Download the MP3 directly, HERE.
Paste theflophouse.libsyn.com/rss into iTunes (or your favorite podcatching software) to have new episodes of The Flop House delivered to you directly, as they’re released.
It’s like he’s some kinda lawnmower man or something.
Wikipedia synopsis for Transcendence
Movies and TV recommended in this episode:
The Evil ClergymanThe Woman on the BeachSunshine
Thanks to our sponsor, Squarespace.
This week’s outro music by Baz Last-Name-Nonexistent.
Tags: Dan McCoy, Elliott Kalan, Johnny Depp, music, Stuart Wellington, Transcendence
March 7th, 2015
What happens when humans figure out a cheaper, better way, to do something that nature had been doing for eons?
http://media.blubrry.com/national_security_law_podcast/p/content.blubrry.com/national_security_law_podcast/NSL_Episode_22.mp3Podcast: Play in new window | Download | EmbedSubscribe: iTunes | Android | Email | Google Play | Stitcher | RSSIn this episode, Professors Chesney and Vladeck have a full plate. The arrest of a contractor named Reality Winner (for having stolen classified information relating to Russian efforts to hack a voting-machine system and providing that information to the Intercept) provides the basis for a wide-ranging conversation about the Espionage Act, the First Amendment, and associated policy and legal issues. Naturally this also leads to previews of Jim Comey’s upcoming Congressional testimony, discussion of Jared Kuschner’s attempt to establish a communications channel with Moscow using Russian government channels, and notes on the latest developments with Mike Flynn. That in turn leads to a detailed assessment of the prospects for the Supreme Court to take review of the Fourth Circuit’s Travel Ban ruling and to stay the various injunctions associated with the Travel Ban (the government having recently filed applications relating to all of this). But they save the best for last: the Supreme Court has granted cert. in Carpenter v. United States, which presents the question whether the collection of a sizeable amount of historical Cell Site Location Information (CSLI) from service providers is a search within the meaning of the Fourth Amendment, and if so whether a warrant is required. Put in plainer terms: The Supreme Court will consider whether the Third Party Doctrine (from Smith v. Maryland) should apply to a circumstance in which new technologies enable information gathering of a kind and scale that might warrant (see what I did there?) a different outcome than Smith. Finally, Steve and Bobby wrap the show by talking about some of their favorite foreign cities.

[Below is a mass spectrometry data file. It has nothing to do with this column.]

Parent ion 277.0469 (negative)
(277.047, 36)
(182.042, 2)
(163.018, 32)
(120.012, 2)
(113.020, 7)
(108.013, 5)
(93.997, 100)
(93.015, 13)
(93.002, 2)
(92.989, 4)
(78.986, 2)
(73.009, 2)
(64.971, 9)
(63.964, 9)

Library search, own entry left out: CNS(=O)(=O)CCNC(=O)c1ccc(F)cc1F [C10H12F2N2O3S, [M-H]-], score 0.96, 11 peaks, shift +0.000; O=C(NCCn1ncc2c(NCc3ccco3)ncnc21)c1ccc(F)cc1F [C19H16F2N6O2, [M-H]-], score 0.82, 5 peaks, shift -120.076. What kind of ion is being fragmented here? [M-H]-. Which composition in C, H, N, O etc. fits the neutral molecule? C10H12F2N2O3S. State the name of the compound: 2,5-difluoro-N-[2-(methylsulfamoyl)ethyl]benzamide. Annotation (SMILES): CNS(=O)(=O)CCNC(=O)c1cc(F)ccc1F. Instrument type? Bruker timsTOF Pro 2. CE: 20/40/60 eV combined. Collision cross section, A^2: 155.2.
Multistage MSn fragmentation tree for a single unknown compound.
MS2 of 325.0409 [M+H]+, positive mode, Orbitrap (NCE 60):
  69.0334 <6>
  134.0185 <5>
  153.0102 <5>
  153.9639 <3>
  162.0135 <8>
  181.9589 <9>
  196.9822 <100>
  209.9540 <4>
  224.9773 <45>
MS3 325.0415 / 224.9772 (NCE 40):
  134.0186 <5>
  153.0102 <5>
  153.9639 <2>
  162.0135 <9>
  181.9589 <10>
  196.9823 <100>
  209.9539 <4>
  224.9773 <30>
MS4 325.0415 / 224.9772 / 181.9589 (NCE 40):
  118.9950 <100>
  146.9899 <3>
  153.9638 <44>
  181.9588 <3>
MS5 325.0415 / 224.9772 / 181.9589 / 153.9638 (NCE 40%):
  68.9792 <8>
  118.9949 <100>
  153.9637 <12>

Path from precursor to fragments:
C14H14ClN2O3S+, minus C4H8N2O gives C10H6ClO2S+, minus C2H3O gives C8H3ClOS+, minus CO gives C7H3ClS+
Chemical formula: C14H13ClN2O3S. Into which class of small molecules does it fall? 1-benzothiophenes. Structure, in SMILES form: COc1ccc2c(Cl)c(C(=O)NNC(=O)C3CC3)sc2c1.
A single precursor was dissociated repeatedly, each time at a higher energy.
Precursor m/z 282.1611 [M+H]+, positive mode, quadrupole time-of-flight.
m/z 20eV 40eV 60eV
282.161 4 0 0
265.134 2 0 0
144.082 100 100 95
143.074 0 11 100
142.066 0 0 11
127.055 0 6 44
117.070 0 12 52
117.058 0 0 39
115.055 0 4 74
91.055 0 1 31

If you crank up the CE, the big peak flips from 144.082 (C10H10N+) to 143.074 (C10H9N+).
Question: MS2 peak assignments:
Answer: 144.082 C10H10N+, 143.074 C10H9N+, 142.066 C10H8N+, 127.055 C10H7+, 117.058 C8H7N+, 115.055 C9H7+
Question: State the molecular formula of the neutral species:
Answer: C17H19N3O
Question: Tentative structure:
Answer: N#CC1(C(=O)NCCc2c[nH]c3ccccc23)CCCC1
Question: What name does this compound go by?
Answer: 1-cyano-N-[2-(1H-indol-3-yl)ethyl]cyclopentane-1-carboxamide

Six years after the demise of his Breaking Bad character, Esposito is back on TV as the vicious drug lord Gus Fring. He says the current role allows him to take the character "back in time."
The Talk Show
‘Crack Marketing Team’ — Live From WWDC 2017 With Phil Schiller and Craig Federighi
Tuesday, 6 June 2017
Recorded in front of a live audience at The California Theatre in San Jose, John Gruber is joined by Phil Schiller and Craig Federighi to discuss the news from WWDC: new Mac hardware, the new iPad Pro, Mac OS 10.13 “High Sierra”, iOS 11, the upcoming HomePod, and more.
Jamf: Great mobile device management for Apple products.
MacStadium: Get your Mac build infrastructure out of the office closet and into the hands of the experts.
Setapp: Subscription service for high quality indie Mac apps. For $9.99 per month you get over 70 fully-functional apps.
The WWDC 2017 keynote.
The new iOS App Store.
The upcoming iMac Pro.
MacOS 10.13 High Sierra.
New iPad Pro models.
This episode of The Talk Show was edited by Caleb Sexton.
The Burkean Style of Daniel Patrick Moynihan: A Conversation with Greg Weiner - Online Library of Law & Liberty
Podcast: Play in new window | Download (Duration: 50:48 — 46.6MB)Subscribe: iTunes | Android | RSSFrequent contributor Greg Weiner speaks with Richard Reinsch about his latest book, American Burke: The Uncommon Liberalism of Daniel Patrick Moynihan, arguing that Moynihan’s liberalism combined a “stubborn optimism” in what government could and should do with a profound sense of limitations on “how it should attempt to do it.”